Why there's a benefit tonight in Denver for victims of the drunk driving accident at SXSW
In the early hours of Thursday, March 13, 2014, a drunk driver injured 23 people and killed two at SXSW. There has been an outpouring of national support for the victims of the incident, and today it comes from Colorado. A benefit show called SXSW Cares is being held at the hi-dive tonight, May 30, featuring performances with Esmé Patterson, Emerald Siam, Straight Outta Luck, Dwayne and Calder's Revolvers, with a raffle for SXSW 2015 passes as well as numerous other prizes.
Storm Gloor Josiah Albertsen (left) at SXSW panel 2014
Josiah Albertsen was at SXSW hosting a panel on the subject of money and the music industry. The night of the incident, Albertsen was attending a Cheap Girls show at Red 7 with Joe Gittleman from The Mighty Mighyy Bosstones, who wandered off before the show was over. They made plans to get coffee the next morning.
"When I showed up for coffee he wasn't there," recalls Albertsen. "So I was shell shocked, because I woke up with voicemails and text messages asking if I was okay. I thought it was a terrorist attack or something. I called him and didn't get an answer, and then it flashed through my head, 'What am I going to tell the panel? What do I tell the company? Is he okay? What do I tell his family? Do I know how to get a hold of his family? Have I met his family?' I thought about all this stuff. He called me back at 11:30 and said he was still on East Coast time and that he was sorry. I was just grateful to hear his voice, and he was probably confused with how grateful I sounded.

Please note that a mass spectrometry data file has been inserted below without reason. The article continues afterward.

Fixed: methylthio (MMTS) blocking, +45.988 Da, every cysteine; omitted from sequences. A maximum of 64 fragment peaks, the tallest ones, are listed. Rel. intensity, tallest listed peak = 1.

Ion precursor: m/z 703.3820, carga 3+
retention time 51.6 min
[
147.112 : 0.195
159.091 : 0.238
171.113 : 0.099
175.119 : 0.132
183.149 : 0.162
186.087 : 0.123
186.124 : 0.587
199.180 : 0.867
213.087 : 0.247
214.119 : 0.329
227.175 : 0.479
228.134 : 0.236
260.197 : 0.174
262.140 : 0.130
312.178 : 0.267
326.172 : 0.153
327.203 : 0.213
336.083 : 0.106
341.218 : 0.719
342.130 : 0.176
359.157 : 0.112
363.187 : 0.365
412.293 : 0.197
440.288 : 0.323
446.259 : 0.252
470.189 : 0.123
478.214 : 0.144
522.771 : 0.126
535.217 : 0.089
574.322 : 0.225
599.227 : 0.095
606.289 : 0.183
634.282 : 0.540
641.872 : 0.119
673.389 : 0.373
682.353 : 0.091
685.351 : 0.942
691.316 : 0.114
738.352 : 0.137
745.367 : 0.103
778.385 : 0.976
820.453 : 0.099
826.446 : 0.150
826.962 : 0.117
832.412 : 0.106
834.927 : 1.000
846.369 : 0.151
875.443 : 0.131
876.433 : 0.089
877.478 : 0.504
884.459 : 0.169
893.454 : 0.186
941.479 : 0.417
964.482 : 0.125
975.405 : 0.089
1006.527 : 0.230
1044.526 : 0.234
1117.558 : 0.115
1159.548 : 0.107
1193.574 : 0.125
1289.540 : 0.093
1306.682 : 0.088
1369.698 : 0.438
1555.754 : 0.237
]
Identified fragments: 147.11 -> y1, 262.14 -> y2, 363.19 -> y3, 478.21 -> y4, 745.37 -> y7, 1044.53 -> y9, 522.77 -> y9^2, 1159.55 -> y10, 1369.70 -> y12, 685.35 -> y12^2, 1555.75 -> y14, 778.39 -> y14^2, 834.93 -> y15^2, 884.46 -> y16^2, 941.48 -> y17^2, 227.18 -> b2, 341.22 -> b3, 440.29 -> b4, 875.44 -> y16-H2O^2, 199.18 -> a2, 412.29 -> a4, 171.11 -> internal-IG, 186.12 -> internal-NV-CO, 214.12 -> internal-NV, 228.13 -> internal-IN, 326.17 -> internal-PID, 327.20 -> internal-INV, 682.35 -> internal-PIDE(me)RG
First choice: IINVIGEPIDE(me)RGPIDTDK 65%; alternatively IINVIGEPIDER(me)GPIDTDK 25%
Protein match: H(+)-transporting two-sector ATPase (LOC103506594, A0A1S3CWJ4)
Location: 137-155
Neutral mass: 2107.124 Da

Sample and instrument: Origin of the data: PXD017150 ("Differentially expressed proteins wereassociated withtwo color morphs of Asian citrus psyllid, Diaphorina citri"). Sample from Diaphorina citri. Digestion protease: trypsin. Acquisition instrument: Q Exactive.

"The next day I ran into Ben DeSoto," adds Albertsen. "Ark Life was playing the Colorado Music Party and I said, 'Ben, we should do something. We should do a benefit show.' He said we should do it at the hi-dive. From there I reached out first to the non-profit, the Austin Community Foundation, and they said no one was doing one in another city, and it would be great if we did that.
From there he contacted other organizations, including SXSW itself. "They were all really helpful. It really felt like a local music scene. There's political stuff between promoters, but everyone was willing to put it aside in a way and just do it. 'They're involved? Great, we want to be involved too.' And no one asked for top billing."
Some may know Albertsen from his stint as a booking manager at the Climax Lounge, where he worked from 2004 to 2006. During his tenure, he provided an outlet for many younger bands, mostly in the punk and ska scene. Prior to that, he had been politicized by punk when he met some people at Warped Tour in 2002 who told him about the now infamous protest against the Rocky Mountain Heritage Fest, which featured white supremacist bands.